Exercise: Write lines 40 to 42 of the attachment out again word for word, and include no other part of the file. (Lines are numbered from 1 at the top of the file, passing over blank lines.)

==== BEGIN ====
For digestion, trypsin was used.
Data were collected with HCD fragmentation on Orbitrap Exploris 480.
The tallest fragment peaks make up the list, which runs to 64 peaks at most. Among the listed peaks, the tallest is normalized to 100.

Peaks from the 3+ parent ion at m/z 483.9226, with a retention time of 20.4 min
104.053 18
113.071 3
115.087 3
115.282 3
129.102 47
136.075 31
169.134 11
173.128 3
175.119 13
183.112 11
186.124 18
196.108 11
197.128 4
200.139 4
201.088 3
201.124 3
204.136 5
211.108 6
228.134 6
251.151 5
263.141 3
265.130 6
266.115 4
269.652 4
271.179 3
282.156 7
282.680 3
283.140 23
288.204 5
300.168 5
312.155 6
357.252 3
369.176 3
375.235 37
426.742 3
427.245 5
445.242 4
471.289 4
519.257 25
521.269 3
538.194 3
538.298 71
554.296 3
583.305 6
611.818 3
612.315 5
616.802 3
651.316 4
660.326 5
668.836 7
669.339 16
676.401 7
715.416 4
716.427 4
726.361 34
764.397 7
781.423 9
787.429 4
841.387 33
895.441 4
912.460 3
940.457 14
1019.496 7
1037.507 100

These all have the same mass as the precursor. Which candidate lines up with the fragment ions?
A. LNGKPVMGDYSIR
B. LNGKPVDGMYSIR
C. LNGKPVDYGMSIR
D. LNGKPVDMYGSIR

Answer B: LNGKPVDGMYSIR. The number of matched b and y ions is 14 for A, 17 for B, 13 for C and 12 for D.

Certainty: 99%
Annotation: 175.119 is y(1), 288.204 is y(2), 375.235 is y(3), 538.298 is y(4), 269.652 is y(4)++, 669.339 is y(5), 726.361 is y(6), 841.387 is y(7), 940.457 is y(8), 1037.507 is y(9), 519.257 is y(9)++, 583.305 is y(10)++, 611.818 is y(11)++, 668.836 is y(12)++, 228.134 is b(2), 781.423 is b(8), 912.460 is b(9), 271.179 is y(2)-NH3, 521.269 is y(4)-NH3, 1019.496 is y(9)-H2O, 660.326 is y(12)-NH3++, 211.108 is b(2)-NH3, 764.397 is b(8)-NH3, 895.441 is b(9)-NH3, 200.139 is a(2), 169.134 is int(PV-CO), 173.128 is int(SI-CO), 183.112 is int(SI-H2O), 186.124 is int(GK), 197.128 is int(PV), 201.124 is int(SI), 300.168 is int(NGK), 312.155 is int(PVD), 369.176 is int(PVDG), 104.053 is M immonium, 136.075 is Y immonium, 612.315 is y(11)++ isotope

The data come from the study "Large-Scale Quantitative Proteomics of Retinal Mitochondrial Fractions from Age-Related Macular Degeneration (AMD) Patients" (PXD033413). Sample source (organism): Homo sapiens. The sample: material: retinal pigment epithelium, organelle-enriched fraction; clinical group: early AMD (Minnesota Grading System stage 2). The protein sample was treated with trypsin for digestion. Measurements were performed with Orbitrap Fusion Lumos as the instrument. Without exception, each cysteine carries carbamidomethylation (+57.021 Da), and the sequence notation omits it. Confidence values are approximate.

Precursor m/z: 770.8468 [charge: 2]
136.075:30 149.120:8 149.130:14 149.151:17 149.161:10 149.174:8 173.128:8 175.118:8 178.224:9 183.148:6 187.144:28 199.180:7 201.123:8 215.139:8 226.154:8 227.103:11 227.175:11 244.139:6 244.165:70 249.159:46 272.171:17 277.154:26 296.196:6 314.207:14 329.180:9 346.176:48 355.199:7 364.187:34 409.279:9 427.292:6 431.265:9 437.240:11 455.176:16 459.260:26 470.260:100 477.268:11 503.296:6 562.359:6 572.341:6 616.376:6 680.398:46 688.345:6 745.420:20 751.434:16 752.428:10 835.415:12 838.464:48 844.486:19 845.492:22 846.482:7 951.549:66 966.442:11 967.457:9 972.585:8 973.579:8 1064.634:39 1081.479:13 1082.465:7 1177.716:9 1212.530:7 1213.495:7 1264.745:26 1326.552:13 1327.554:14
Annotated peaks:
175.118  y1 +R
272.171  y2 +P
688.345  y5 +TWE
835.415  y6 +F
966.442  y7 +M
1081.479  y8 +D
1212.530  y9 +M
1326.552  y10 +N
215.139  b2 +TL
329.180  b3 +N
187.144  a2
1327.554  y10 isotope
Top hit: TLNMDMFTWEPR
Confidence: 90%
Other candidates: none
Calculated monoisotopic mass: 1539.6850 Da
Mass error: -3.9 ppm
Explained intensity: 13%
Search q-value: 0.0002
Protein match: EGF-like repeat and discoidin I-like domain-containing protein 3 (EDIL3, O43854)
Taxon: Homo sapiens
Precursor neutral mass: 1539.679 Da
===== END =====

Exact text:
427.245 5
445.242 4
471.289 4